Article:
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Blended Statics: Finding an Effective Mix of Traditional and Flipped Classrooms in an Engineering Mechanics Course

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2020 ASEE Virtual Annual Conference Content Access


Virtual On line

Publication Date

June 22, 2020

Start Date

June 22, 2020

End Date

June 26, 2021

Conference Session

Hybrid and Online Teaching of Mechanics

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Serge Raymond Maalouf University of Maine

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Serge Maalouf is a graduate student and teaching assistant in the department of Mechanical Engineering
and the department of Mathematics at the University of Maine. His current research includes multiscale modeling of nanomaterials to study their mechanical behavior using atomistic and first-principles computational techniques coupled with nonlinear elasticity. Before joining the University of Maine, Serge pursued his undergraduate studies at the University of Balamand (Lebanon) where he worked on the mechanics of lamina containing wavy fibers.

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Olivier Putzeys P.E. University of Maine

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Olivier Putzeys is a Lecturer in the Department of Mechanical Engineering at the University of Maine. Prior to UMaine, he was an Assistant Teaching Professor in the Department of Chemical and Biological Engineering at Montana State University. Dr. Putzeys worked at Exponent, Inc., a failure analysis consulting firm, for five years following his graduate studies in Mechanical Engineering at the University of California, Berkeley, which followed his undergraduate studies in Mechanical Engineering at Bucknell University.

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Flipped classrooms and active learning are becoming more common in engineering education. The ability to concentrate on each student’s specific pedagogical needs is of vital importance to increase the number of engineering graduates and keep students motivated while making sure they all understand the required material. Flipped classes have some drawbacks which include some students having difficulty learning the content on their own, even with the availability of lecture videos, books and other references.

In an attempt to reap some benefits of the flipped classroom format while minimizing its drawbacks, we have designed and implemented a “blended” statics course. This new course format is part of an effort to increase efficiency and effectiveness of courses offered at multiple campuses within a state university system. Our blended (or “partially flipped”) course format includes a mix of traditional classroom lectures and pre-recorded video lectures. In a typical week (for a Tuesday/Thursday schedule), one period is a traditional lecture, and the other period is an “Activity Session”. Before each Activity Session, students watch several pre-recorded mini-lecture videos (typically 2-8 minutes each) and complete online quizzes to gauge their understanding of the new material. In the Activity Sessions, students work on hands-on experiments (in a laboratory), computer simulations, and/or problems (some of which were real life conceptual problems) with support from the instructor, Teaching Assistant and/or undergraduate learning assistants. In addition, traditional weekly homework (on paper) is assigned, and traditional exams (in the classroom) are given.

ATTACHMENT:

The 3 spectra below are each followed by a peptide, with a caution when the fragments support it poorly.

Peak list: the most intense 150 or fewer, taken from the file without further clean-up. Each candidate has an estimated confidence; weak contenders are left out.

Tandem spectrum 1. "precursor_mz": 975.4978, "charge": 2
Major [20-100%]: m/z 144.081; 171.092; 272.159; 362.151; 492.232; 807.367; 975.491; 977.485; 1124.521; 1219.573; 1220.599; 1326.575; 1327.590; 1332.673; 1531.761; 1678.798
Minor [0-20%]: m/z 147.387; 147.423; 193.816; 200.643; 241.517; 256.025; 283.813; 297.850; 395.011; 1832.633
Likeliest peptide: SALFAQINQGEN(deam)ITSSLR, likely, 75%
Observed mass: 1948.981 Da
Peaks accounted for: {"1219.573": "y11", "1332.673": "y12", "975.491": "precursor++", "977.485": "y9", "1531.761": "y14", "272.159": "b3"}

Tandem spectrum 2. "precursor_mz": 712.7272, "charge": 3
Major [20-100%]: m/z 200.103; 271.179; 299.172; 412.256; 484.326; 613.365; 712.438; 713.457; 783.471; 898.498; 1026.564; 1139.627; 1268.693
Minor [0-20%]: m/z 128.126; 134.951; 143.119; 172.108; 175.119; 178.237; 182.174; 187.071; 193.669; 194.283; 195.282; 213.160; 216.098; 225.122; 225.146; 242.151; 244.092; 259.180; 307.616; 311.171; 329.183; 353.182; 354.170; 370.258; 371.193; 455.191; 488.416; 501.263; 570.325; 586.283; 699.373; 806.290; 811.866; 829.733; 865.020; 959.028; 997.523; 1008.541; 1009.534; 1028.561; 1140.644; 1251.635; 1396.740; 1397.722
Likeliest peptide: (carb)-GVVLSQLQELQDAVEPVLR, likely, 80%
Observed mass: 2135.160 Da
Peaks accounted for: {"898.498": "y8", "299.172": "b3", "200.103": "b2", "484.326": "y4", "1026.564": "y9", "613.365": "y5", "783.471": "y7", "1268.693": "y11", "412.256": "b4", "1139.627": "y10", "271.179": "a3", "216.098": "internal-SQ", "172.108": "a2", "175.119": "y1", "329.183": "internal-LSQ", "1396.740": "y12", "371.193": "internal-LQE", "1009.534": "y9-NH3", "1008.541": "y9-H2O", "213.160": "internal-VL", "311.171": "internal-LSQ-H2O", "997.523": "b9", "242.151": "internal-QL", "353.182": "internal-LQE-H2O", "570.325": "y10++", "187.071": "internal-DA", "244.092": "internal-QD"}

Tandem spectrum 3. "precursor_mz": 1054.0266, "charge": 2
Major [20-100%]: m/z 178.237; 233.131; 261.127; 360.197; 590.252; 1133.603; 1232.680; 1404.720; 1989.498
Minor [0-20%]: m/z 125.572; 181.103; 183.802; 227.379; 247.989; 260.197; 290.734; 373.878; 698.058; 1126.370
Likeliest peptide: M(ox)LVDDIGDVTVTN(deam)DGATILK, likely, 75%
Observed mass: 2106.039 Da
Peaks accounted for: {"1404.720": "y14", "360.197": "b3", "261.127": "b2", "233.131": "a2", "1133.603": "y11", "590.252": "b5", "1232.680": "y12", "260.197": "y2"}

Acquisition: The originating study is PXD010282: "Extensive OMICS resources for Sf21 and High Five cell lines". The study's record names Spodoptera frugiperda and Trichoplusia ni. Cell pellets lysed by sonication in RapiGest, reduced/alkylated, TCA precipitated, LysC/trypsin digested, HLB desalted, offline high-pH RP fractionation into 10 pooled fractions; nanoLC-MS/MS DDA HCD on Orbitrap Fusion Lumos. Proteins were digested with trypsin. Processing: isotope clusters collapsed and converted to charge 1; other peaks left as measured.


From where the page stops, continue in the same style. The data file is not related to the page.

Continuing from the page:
The new aspects of this course are: (1) the blended format; (2) the development of novel activities for the classroom and laboratory; (3) the use of a “lightboard”, in which the instructor writes on a glass board while facing the video camera, to record the mini-lecture videos; (4) the sharing of the collection of videos and activities between multiple instructors across two campuses. (5) the flexibility for the instructor to “flip” any desired percentage of the semester’s lectures. This paper describes and illustrates these new aspects in detail.

Customized mid-semester and end-of-semester surveys were completed to gather students’ opinions on the blended format. In addition, standard course evaluation form data, from both the blended and traditional-format courses (taught by the same instructor), were compared. Further, direct assessment of student learning was done using identical final exam questions in both course formats. The data and student comments are provided in the paper. The results indicate that the blended format was effective, with potential significant advantages over the traditional format, primarily due to the Activity Sessions. In addition, the results indicate that most students preferred the blended format, and they would, given the opportunity, enroll in other blended-format courses. Furthermore, the instructor enjoyed teaching the blended format, and was able to get better feedback from the students (e.g., concepts with which they were struggling) due to the interactions during the Activity Sessions.

Maalouf, S. R., & Putzeys, O. (2020, June), Blended Statics: Finding an Effective Mix of Traditional and Flipped Classrooms in an Engineering Mechanics Course Paper presented at 2020 ASEE Virtual Annual Conference Content Access, Virtual On line . 10.18260/1-2--34220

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